Trevor Sales had lived in Texas for only a few months when he swapped a handgun and a wad of cash for a barbecue pit. He was trading up from the small pellet smoker his mother had purchased for him in early 2017, when he moved to Fort Worth from La Porte, a small northern Indiana town where he was born and raised. Sales moved for a job selling massive steel power poles to utility companies, a job he still has, and quickly fell in love with Texas barbecue. “When I moved down here and I saw the Texas barbecue lifestyle, and the passion that these guys put into it, and then what it means to people to cook real Texas barbecue … I was just instantly infatuated with it,” he said. Six months after arriving, and with no previous barbecue experience, Sales was already hosting Saturday barbecue pop-ups outside a Metroflex Gym in Fort Worth. Now he’s got a permanent spot for his Brix Barbecue trailer on the city’s Southside.
While Brix Barbecue, named after Sales’s rescue dog, has been operating since 2017, the business didn’t have a fixed location (besides a very brief stint at the defunct Americado food hall) until February. Now the gleaming Airstream trailer sits in a parking lot catty-corner from the HopFusion Ale Works brewery just north of Republic Street Bar—the same spot where Heim Barbecue got its start and where Panther City BBQ resides. After HopFusion opens at noon, diners can enjoy both beer and barbecue from Brix at one of the brewery’s tables. Brix also has a couple of picnic tables in front of the trailer, but most customers were taking their orders to go when I visited on Saturday, the only day most of the barbecue menu is available. The restaurant also hosts Brix After Dark starting at six on Sunday evenings, serving burgers, wings, and what Sales describes as “more of a bar food menu.”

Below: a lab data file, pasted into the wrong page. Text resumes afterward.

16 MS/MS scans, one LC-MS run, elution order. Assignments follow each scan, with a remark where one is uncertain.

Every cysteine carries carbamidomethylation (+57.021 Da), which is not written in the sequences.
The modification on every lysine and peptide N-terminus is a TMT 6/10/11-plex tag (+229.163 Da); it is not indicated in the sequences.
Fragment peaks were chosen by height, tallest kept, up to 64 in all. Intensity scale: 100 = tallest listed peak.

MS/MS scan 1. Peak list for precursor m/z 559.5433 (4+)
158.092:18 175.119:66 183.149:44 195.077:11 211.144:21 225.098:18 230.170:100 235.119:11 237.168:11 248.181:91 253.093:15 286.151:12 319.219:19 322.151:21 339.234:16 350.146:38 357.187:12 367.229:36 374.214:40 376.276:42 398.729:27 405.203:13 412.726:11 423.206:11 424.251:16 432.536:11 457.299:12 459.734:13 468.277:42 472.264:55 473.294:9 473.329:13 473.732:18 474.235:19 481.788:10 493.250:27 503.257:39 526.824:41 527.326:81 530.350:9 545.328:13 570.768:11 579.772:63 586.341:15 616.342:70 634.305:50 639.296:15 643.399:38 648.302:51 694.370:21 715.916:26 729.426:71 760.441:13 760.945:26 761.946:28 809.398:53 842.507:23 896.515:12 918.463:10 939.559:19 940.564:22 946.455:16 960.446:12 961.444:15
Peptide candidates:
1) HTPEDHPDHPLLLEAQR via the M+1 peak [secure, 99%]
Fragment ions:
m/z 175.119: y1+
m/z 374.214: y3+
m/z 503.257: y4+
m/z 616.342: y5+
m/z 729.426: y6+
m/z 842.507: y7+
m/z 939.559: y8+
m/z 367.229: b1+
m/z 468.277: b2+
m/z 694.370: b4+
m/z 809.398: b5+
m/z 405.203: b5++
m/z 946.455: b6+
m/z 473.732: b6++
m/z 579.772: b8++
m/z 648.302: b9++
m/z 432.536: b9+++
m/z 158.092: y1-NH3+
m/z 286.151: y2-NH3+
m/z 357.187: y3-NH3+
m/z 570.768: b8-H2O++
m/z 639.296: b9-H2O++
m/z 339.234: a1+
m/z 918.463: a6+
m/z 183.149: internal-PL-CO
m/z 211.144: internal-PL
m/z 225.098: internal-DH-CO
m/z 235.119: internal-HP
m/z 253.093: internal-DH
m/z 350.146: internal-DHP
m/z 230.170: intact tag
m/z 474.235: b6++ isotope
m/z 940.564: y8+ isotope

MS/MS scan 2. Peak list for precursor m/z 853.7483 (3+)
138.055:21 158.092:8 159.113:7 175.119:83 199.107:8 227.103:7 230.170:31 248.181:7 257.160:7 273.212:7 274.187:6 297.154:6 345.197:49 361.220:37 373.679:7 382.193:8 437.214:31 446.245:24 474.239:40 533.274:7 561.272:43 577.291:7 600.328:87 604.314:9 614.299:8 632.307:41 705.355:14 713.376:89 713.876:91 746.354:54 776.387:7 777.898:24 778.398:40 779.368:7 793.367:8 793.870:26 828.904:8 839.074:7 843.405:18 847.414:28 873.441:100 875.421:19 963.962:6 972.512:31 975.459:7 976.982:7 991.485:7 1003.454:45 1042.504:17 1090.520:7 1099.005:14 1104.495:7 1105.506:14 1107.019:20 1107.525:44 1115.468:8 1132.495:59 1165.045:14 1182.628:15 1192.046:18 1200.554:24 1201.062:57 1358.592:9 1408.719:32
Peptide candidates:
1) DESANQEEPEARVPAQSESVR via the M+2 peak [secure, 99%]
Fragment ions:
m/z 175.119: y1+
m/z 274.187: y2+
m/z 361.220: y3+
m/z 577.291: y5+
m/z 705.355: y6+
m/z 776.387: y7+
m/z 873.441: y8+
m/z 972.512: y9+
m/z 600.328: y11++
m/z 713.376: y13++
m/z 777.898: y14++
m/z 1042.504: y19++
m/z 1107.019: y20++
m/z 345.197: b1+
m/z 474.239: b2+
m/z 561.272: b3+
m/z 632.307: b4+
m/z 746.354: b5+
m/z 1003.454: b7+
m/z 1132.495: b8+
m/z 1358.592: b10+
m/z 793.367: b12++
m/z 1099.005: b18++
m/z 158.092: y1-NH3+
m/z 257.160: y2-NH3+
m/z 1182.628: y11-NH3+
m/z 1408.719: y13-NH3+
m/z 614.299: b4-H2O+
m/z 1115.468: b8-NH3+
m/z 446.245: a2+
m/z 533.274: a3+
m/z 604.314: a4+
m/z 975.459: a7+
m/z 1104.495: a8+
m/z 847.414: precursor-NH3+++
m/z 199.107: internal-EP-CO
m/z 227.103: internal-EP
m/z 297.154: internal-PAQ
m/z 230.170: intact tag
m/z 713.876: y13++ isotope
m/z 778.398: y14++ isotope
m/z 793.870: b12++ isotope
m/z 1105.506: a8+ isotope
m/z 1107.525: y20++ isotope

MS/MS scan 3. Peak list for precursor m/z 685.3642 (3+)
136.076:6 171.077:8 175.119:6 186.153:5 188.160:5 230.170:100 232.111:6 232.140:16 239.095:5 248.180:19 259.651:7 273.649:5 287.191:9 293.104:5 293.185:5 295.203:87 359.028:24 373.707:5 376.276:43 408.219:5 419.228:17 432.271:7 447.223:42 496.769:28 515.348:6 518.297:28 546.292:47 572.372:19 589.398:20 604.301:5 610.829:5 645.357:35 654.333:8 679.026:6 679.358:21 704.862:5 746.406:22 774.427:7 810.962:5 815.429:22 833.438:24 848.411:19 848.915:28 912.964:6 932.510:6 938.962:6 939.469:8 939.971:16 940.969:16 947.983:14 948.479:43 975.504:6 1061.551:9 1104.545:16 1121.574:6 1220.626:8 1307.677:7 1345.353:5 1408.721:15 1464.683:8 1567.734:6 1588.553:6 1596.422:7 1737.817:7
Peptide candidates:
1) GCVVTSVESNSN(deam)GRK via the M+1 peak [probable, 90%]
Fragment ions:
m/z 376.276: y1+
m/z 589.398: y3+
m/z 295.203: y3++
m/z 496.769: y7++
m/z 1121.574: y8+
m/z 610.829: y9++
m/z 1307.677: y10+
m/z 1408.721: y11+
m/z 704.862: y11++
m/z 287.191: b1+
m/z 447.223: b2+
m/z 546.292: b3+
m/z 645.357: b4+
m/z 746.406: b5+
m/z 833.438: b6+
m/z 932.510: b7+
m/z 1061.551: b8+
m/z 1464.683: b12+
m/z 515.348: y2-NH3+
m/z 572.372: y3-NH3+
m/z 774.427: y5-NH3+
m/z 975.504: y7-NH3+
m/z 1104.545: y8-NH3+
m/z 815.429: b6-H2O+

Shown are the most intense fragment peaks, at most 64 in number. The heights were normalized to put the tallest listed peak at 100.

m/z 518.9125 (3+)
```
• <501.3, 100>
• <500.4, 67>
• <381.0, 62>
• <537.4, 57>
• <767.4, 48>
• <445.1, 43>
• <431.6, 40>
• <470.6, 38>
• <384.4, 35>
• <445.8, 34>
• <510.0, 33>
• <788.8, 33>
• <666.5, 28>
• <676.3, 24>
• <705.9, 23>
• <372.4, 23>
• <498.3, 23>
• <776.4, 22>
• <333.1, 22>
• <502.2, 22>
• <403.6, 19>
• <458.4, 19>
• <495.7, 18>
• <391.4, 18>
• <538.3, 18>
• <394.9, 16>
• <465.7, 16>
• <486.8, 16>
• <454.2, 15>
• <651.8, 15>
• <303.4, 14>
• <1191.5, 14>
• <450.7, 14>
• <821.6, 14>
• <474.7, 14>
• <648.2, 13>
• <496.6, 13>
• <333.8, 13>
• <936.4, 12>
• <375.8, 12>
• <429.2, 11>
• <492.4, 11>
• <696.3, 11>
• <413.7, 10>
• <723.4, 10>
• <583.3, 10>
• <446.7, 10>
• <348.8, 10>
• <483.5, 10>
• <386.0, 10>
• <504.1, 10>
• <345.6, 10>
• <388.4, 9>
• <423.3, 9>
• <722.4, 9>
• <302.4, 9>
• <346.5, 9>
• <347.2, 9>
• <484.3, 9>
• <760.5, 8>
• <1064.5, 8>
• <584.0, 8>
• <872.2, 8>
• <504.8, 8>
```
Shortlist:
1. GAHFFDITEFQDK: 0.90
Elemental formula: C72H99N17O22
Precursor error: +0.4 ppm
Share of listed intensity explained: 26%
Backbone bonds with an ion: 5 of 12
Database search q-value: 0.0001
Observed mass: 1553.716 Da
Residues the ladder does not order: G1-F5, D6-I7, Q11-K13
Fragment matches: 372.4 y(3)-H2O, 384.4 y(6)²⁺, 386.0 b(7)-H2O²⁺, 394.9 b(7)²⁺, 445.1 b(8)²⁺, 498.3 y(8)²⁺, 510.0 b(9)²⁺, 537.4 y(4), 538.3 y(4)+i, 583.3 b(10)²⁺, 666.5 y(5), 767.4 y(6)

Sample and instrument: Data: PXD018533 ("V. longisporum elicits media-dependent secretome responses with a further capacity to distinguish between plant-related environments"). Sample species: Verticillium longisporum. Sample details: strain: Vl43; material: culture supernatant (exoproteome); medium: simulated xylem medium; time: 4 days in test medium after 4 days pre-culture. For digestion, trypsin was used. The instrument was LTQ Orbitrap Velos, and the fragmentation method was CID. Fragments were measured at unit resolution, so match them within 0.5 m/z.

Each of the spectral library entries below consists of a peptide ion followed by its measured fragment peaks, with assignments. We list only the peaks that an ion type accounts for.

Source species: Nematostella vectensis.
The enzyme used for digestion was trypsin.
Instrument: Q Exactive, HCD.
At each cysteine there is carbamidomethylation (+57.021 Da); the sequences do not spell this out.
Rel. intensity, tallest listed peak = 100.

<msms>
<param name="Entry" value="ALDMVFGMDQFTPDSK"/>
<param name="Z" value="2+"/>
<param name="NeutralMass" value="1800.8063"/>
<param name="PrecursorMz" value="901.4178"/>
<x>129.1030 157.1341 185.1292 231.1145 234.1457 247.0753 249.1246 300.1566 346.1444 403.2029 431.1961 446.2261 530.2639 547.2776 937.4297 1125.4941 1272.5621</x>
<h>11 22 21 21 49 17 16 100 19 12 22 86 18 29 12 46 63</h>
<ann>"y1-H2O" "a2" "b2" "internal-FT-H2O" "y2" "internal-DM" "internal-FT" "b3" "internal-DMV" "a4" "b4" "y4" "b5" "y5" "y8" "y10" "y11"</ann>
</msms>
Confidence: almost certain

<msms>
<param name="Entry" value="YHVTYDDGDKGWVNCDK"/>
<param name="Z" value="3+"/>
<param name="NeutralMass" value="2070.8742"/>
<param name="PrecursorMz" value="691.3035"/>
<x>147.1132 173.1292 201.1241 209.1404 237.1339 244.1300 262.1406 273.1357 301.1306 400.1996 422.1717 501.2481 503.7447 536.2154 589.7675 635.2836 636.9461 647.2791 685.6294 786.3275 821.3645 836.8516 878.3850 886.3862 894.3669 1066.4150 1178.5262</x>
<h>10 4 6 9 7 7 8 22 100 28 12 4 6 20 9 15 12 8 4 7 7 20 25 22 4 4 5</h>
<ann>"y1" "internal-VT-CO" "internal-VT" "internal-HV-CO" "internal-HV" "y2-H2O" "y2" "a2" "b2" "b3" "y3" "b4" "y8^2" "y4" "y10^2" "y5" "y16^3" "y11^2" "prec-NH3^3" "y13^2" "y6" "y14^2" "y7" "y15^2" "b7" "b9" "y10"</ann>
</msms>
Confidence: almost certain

The Saturday menu isn’t all barbecue. I placed an order for my smoked meats to go, but I wanted the fried foods to be fresh. I found a barrel top in the parking lot and admired the Funkytown Hot Chicken sandwich. The cratered surface sparkled from a coating of hot oil. This is Nashville-style hot chicken, not the buffalo chicken I’ve seen passed off as “hot chicken” in DFW-area restaurants. Sales, who played center for the University at Buffalo football team, knows the difference well. The biggest variation between the two is the foundation of the sauce. Buffalo sauce uses butter and hot sauce, while Nashville hot chicken is coated in dry spices suspended in hot oil. Sales uses smoked beef tallow for the oil, and a mix of thirteen spices brings the heat. It’s not an uncomfortable heat, and it’s tempered a bit by a layer of “dank sauce” (somewhere between crema and ranch)—but you should still have a drink at the ready.
Thanks for reading Texas Monthly
I also tried an order of Brix Balls, which are cheesy chorizo meatballs that have been breaded and deep-fried. It’s a three-day process to sauté onions and peppers with the chorizo, cool the mixture, add in the cheese, form it all into balls, and bread them. They’re deep-fried to order, topped with dank sauce, and are addictive. Even knowing how much barbecue I had in my near future, I couldn’t stop at just one.
All this talk about fried foods may have you wondering if Brix’s focus is missing from the barbecue. Sales says he hopes that the creative side dishes will help him compete in the rapidly growing Fort Worth barbecue scene. “That’s something we do to set ourselves apart and appeal to a base of customers that we probably wouldn’t get [otherwise],” he says.